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Friday's Mini-Report, 7.21.17

Today's edition of quick hits.

Today's edition of quick hits:

* If you fell for the nonsense about the significance of "unmasking," I have bad news for you: "Senate Intelligence Committee chairman Richard Burr (R-NC) on Friday accused his counterpart in the House, Rep. Devin Nunes (R-CA), of creating a false narrative about Obama administration national security adviser Susan Rice."

* Spicer's successor: "Sarah Huckabee Sanders will replace Sean Spicer as White House press secretary. Anthony Scaramucci, the new White House communications director, announced Sanders' promotion during Friday's press briefing -- the first on-camera briefing in weeks."

* The latest on Manafort: "Special Counsel Robert Mueller is investigating possible money laundering by Paul Manafort, Donald Trump's former campaign manager, as part of his criminal investigation into what U.S. intelligence agencies say was a Kremlin-backed campaign to meddle in the 2016 presidential election, according to a person familiar with the matter."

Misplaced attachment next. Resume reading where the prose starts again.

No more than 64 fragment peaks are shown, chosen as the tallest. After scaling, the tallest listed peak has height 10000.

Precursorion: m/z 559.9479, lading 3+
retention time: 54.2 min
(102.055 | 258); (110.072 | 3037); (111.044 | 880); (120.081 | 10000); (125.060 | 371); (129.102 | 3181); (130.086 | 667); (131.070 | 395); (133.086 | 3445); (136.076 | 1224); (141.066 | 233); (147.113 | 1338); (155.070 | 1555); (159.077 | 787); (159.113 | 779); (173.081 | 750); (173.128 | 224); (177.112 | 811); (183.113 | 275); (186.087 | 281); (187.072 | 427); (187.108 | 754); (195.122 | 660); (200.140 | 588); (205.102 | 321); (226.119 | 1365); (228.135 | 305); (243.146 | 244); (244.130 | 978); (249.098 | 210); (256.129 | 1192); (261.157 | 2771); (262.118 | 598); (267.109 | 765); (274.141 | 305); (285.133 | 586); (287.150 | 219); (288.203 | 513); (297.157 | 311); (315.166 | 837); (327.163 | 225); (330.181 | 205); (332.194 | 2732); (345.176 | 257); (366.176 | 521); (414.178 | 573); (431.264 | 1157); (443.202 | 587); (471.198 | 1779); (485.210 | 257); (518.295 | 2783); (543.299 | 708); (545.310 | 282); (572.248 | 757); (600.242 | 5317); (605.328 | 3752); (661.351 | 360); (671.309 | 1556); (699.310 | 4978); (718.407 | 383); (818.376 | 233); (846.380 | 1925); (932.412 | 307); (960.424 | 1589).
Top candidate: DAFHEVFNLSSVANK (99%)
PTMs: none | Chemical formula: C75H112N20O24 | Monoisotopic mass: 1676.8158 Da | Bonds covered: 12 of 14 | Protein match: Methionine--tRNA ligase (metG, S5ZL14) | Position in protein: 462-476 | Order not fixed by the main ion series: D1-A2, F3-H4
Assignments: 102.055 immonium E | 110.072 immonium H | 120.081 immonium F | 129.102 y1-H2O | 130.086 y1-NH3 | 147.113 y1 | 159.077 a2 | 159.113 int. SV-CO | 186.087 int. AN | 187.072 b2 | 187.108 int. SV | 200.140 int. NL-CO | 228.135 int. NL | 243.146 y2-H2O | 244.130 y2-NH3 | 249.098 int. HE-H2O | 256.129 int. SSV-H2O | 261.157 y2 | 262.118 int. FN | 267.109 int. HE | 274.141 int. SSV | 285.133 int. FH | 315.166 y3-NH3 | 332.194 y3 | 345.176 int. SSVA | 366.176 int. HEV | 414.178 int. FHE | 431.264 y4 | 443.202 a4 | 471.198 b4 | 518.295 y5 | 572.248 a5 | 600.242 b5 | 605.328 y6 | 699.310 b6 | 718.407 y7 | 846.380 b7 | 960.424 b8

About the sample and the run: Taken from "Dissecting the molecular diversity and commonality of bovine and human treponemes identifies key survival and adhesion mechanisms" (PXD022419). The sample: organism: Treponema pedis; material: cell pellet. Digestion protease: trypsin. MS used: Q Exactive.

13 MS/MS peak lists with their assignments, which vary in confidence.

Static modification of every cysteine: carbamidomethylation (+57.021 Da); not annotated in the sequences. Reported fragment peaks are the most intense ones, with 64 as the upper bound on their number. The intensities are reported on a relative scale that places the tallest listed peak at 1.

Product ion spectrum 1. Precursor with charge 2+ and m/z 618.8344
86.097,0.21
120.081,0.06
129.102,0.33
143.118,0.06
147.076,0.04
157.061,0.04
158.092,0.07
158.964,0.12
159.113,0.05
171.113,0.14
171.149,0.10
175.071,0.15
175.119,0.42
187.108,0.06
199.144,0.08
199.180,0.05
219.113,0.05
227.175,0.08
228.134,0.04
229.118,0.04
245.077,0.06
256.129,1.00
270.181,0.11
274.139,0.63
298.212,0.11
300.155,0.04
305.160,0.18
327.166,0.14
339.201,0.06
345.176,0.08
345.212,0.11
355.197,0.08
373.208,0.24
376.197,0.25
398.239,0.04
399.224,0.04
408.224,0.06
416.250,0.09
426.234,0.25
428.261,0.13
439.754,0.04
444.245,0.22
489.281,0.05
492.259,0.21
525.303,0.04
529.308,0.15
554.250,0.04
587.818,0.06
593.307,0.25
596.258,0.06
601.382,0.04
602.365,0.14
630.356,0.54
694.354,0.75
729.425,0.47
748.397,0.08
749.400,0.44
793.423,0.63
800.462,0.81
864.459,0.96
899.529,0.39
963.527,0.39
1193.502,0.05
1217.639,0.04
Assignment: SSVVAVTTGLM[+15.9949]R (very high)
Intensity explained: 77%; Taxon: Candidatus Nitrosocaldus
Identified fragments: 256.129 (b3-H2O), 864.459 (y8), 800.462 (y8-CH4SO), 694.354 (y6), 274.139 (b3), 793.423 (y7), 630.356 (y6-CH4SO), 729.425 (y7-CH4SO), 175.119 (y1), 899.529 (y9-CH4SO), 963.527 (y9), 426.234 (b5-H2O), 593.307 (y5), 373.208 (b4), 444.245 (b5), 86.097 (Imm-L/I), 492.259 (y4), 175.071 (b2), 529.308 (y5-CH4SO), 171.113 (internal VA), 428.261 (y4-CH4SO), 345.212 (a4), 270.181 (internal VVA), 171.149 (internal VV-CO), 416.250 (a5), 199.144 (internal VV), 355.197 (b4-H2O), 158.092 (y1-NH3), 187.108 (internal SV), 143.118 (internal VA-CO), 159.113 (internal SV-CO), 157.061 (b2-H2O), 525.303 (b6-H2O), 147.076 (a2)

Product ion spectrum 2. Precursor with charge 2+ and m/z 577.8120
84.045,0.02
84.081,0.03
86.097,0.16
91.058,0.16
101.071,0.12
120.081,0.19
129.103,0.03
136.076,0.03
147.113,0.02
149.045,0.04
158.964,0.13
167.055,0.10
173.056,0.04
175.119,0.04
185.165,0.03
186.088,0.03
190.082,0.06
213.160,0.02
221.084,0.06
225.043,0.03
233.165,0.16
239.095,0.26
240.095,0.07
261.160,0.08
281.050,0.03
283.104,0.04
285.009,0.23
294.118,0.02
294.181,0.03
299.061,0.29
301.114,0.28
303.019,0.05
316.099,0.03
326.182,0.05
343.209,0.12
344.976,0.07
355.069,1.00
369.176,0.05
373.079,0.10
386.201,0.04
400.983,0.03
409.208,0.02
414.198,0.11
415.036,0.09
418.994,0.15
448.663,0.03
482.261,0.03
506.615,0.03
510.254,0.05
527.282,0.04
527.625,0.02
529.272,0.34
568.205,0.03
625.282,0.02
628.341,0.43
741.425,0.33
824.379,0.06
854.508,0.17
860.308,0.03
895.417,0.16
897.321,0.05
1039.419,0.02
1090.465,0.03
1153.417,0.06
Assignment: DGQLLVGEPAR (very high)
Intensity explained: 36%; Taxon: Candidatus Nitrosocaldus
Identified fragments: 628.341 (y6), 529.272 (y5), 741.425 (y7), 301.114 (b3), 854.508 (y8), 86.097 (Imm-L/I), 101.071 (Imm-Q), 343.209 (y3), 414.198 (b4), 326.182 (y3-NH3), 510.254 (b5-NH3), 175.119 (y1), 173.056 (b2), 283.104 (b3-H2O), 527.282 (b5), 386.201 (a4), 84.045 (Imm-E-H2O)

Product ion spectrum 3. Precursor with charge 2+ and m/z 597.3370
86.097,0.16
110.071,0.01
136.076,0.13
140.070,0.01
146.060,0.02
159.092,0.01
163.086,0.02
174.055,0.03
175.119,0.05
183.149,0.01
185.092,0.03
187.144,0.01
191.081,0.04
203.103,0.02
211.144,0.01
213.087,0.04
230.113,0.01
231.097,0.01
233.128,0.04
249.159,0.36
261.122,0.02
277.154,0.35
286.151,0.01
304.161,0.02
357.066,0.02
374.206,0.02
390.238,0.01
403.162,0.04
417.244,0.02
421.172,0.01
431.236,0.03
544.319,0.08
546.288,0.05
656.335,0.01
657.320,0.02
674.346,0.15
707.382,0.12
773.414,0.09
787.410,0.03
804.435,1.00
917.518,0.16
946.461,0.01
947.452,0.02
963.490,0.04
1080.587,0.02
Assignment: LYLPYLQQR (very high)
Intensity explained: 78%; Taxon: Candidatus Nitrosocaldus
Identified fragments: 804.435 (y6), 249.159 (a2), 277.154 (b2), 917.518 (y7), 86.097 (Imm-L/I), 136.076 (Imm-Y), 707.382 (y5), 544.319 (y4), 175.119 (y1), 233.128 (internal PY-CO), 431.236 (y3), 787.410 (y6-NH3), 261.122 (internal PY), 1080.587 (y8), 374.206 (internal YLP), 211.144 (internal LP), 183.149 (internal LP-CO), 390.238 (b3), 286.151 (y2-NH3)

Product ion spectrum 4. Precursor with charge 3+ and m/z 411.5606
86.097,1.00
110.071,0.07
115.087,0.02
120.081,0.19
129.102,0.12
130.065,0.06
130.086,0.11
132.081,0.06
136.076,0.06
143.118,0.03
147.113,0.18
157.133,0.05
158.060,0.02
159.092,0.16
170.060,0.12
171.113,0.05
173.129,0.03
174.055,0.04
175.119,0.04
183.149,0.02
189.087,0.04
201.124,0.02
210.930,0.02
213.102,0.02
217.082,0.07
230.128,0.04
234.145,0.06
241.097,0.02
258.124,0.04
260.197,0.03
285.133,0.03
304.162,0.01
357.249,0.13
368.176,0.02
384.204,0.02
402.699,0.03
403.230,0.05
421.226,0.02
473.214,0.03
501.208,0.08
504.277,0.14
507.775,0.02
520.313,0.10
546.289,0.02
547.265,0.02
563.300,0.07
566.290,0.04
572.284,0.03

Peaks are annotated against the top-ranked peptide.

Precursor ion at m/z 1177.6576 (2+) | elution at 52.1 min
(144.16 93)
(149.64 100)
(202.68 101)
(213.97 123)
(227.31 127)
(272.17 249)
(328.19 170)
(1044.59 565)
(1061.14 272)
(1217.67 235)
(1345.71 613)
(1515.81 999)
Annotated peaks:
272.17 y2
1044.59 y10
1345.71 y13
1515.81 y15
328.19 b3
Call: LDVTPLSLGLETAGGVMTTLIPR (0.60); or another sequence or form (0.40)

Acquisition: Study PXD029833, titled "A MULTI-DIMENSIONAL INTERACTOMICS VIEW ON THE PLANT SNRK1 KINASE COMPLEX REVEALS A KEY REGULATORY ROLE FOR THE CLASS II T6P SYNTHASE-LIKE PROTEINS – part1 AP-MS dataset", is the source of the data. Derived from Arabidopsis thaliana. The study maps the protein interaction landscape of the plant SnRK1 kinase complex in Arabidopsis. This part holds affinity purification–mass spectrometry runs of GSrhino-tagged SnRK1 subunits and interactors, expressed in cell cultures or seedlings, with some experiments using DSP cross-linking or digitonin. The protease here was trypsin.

* The obvious thing to do: "The Trump administration has brought a Qaeda suspect to the United States to face trial in federal court, backing off its hard-line position that terrorism suspects should be sent to the naval prison in Guantanamo Bay, Cuba, rather than to civilian courtrooms."

* If our goal is to improve relations with an ally, this is probably unwise: "President Trump has offered the post of United States ambassador to Germany to Richard Grenell, a former diplomatic aide to President George W. Bush and a Republican strategist who once worked for Senator John McCain, two people briefed on the conversation said on Thursday."

* Interesting statistic: when the Affordable Care Act was written, Democrats helped approve 188 Republican amendments to the legislation. This year, Republicans have approved zero Democratic amendments.

* Stepping back, the fact that we're even having a conversation about whether or not a president can pardon himself, is a striking development for a term that's only existed for six months.

Anything to add? Consider this an open thread.